The other day a friend of mine posted this meme on Facebook. Quite a few people echoed the sentiment, but one woman said she didn’t miss it at all. She made good points. In her words: “Girls were given too few career options. Women were expected to stay with abusive husbands rather than seek help. Lunch counters in the South served only white patrons. Segregated schools provided an education unequal to what white students received. We have made great progress, let's not go backwards.”
But I still miss the America I grew up in. I miss that children could be allowed to go out to play from breakfast until the streetlights came on at night without being hovered over by a parent. That we were allowed to fall down and learn from our mistakes, pick ourselves up and try again, instead of having a parent “fixing” it for us. When children grow up learning from their mistakes and taking responsibility for their choices, they grow into adults who take responsibility.
I miss the America I grew up in because there was a very clear moral compass to our lives. Not everyone was Christian, but the same moral code seemed to be pretty much ingrained in our society. We had a reverence for life, our own and everyone else’s. I’m not claiming that there was no lawlessness, because certainly there was. Before my time the government decided that alcohol was an evil that could be legislated away and prohibition became the law of the land. Obviously this “law” didn’t work, rum running became a profession and crime families thrived. But somehow, we’ve forgotten this lesson and have come to believe that all we have to do is pass a law and the problem will go away.
But the lack of “civility” in our civil society, and the continuous efforts to remove any hint of morality (because it might feel too much like religion) have taken their toll on the America I grew up in. When I was a child, men and older boys had rifles carried in gun racks against the back window of their trucks. And the trucks were not locked. But how often did those totally unrestricted guns get used as they have been in recent years? As I came of age, sit-ins were popular forms of dissent, first for equal treatment for African Americans and desegregation, and later in protest of the Vietnam War. Those were true protests and eventually the voices of those who protested were heard. But today, far too often, what is hailed as a protest is a riot, with intent to hurt, maim, kill, burn and loot. And our leaders have come to call these riots protests and the behavior as acceptable. Not only that, we turned on the very people who put their lives on the line every day to maintain law and order. So far this year alone, 25 law enforcement officers have been deliberately killed on duty, targeted and ambushed just because they were officers of the law, not for anything they have done wrong. I am not defending police brutality, but rather the idea that if you are pissed off with the status quo as you see it, a legitimate way to address your anger is to kill other cops, firefighters and EMTs who are responding to calls.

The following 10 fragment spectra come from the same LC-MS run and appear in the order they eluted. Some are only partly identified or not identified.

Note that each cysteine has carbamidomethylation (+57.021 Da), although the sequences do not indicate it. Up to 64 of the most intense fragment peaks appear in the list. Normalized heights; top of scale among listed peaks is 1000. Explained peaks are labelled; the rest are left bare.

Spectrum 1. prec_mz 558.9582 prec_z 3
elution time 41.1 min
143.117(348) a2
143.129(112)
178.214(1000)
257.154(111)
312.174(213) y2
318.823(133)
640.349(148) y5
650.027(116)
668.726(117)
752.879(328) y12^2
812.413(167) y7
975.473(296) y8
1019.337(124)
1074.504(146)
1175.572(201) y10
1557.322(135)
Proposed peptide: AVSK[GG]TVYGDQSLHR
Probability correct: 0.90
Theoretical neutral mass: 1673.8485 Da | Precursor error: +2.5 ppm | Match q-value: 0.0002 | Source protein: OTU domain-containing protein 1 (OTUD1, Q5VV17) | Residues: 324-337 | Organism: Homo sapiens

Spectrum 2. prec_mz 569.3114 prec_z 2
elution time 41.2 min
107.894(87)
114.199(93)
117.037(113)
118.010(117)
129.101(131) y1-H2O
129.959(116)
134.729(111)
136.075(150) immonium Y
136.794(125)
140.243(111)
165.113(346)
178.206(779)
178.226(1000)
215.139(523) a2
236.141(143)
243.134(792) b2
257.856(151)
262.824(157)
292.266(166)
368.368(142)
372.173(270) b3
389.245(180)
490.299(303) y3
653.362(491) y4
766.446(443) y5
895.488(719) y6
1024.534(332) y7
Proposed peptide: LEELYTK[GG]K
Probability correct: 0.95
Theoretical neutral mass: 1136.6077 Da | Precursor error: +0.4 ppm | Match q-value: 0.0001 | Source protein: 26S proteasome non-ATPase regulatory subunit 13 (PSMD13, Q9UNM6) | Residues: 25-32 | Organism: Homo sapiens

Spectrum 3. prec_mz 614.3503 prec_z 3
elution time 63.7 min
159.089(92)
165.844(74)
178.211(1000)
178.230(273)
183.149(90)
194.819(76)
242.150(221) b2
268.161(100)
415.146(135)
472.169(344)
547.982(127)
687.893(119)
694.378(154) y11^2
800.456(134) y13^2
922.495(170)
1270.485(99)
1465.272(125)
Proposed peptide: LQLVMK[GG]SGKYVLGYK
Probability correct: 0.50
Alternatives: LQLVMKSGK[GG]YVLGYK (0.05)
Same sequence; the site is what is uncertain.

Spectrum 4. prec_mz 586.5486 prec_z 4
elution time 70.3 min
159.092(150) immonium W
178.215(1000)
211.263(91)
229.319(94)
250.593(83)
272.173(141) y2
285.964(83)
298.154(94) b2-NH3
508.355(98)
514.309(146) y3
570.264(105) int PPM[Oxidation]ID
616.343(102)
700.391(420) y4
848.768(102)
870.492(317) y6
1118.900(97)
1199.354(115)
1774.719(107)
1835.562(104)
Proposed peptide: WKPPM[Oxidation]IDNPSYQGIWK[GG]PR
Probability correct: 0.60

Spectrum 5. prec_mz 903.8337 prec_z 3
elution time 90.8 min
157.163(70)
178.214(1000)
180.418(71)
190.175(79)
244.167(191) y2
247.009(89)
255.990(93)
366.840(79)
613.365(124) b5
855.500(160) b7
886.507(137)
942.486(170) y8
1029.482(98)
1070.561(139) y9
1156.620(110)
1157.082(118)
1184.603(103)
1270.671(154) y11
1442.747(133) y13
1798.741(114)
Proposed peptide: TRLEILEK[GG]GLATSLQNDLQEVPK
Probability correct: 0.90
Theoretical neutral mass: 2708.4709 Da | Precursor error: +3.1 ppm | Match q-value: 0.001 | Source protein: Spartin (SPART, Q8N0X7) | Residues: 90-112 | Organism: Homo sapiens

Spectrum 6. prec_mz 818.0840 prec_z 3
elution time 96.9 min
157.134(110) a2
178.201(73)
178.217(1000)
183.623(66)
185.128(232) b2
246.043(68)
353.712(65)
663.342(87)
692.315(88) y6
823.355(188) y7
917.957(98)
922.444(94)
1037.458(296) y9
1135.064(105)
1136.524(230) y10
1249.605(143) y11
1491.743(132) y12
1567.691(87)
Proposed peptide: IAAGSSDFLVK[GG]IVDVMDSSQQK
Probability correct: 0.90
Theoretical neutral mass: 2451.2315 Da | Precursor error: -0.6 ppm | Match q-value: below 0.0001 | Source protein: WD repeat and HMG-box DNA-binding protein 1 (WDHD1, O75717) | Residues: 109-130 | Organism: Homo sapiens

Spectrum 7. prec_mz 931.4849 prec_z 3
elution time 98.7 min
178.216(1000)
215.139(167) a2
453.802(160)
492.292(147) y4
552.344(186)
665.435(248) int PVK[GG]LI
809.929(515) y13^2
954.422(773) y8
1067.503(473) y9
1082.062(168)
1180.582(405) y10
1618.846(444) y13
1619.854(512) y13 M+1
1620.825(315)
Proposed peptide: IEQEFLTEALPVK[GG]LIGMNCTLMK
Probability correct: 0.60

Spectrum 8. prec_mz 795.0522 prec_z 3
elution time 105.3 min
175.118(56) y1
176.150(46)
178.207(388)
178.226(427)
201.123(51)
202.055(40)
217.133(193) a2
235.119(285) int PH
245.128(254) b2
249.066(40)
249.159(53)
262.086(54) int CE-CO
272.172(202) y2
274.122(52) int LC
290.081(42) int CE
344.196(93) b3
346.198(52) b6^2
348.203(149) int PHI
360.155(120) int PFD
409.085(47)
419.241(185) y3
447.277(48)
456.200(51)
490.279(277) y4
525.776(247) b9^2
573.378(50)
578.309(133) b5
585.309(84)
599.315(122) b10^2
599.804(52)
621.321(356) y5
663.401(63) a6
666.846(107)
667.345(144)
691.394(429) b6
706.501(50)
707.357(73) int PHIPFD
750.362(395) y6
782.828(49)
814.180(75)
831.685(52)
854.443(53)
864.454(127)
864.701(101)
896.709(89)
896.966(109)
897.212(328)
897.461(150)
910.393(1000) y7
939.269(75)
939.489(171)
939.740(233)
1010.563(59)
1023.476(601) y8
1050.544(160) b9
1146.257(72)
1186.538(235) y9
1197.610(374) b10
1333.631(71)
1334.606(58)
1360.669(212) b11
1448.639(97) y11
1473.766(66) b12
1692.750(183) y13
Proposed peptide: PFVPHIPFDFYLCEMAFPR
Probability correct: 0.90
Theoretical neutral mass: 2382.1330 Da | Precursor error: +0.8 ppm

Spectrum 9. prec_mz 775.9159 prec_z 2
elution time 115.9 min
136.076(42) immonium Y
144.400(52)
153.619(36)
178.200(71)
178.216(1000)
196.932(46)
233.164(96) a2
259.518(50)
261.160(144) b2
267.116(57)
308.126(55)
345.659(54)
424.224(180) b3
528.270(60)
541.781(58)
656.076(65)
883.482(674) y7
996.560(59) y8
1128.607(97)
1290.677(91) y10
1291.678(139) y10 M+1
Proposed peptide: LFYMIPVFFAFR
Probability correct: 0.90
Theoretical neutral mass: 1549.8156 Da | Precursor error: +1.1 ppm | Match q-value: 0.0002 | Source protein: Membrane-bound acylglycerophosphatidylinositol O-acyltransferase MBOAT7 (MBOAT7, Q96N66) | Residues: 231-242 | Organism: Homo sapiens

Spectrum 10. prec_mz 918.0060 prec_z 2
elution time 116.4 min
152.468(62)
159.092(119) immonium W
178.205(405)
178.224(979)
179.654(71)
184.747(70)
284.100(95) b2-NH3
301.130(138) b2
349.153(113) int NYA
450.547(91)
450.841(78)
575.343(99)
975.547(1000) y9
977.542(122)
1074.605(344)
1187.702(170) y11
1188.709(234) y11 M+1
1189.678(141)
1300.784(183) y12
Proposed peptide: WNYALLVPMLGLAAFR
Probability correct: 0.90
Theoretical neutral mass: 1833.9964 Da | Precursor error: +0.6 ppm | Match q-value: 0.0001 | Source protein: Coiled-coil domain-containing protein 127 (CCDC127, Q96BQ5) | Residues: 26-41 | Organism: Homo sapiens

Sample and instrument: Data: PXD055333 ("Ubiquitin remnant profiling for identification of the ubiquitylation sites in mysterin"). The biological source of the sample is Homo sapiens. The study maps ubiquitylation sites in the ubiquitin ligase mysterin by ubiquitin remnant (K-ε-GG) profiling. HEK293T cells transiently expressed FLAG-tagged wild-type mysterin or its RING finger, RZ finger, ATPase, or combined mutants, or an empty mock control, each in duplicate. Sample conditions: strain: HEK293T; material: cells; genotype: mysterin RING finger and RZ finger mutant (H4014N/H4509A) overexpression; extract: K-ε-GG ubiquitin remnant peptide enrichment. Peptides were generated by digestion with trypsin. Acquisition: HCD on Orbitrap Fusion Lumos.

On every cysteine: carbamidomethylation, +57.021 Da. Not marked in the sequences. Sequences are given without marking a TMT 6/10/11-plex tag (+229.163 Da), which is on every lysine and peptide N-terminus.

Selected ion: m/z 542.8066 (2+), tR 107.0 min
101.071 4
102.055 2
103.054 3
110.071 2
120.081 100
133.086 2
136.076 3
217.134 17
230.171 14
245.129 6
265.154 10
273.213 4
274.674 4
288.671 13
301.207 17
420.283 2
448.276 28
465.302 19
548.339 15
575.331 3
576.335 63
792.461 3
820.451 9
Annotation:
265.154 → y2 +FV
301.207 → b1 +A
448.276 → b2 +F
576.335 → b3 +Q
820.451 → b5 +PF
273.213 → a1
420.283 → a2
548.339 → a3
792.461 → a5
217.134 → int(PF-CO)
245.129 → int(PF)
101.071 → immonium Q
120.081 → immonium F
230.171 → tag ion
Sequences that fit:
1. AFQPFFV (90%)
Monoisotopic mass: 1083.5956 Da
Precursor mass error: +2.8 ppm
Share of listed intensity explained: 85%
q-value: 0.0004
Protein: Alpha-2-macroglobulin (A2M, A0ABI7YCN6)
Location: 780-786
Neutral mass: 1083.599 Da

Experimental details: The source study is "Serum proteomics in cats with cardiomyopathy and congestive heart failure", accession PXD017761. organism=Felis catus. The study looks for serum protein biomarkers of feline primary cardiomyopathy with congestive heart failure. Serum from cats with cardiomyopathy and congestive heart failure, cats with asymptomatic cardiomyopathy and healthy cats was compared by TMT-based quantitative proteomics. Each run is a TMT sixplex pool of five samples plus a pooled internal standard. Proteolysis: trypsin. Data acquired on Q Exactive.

So, yes – I miss the America I grew up in. I miss that we could find a way to settle arguments and differences of opinion without anything more violent than a bloody nose. I miss that we have lost our respect for life – every life – and for each other regardless of our differences. We fill our children’s growing, learning brains with murder and mayhem in the form of violence on TV and video games that score the kills. We fail to teach our sons how women should be treated and expect the courts to be lenient when they make a “mistake” and rape an unconscious woman. Our schools, all the way up and through college must be “safe” places where no student must ever hear or see something that they find uncomfortable, and when they get out into the world they haven’t learned how to accept others who are different than they are with tolerance.
I am proud to be an American. I am proud to represent what America has historically stood for and I am proud to be part of some of the best things that America still is. But I am ashamed of what American society has become. And I fear that the pendulum will not begin to swing the other way until we accept the fact that a moral underpinning is absolutely required for a civil society to exist. The United States is the most philanthropic country in the world and yet – we still have not learned tolerance and acceptance and respect for life – all lives matter.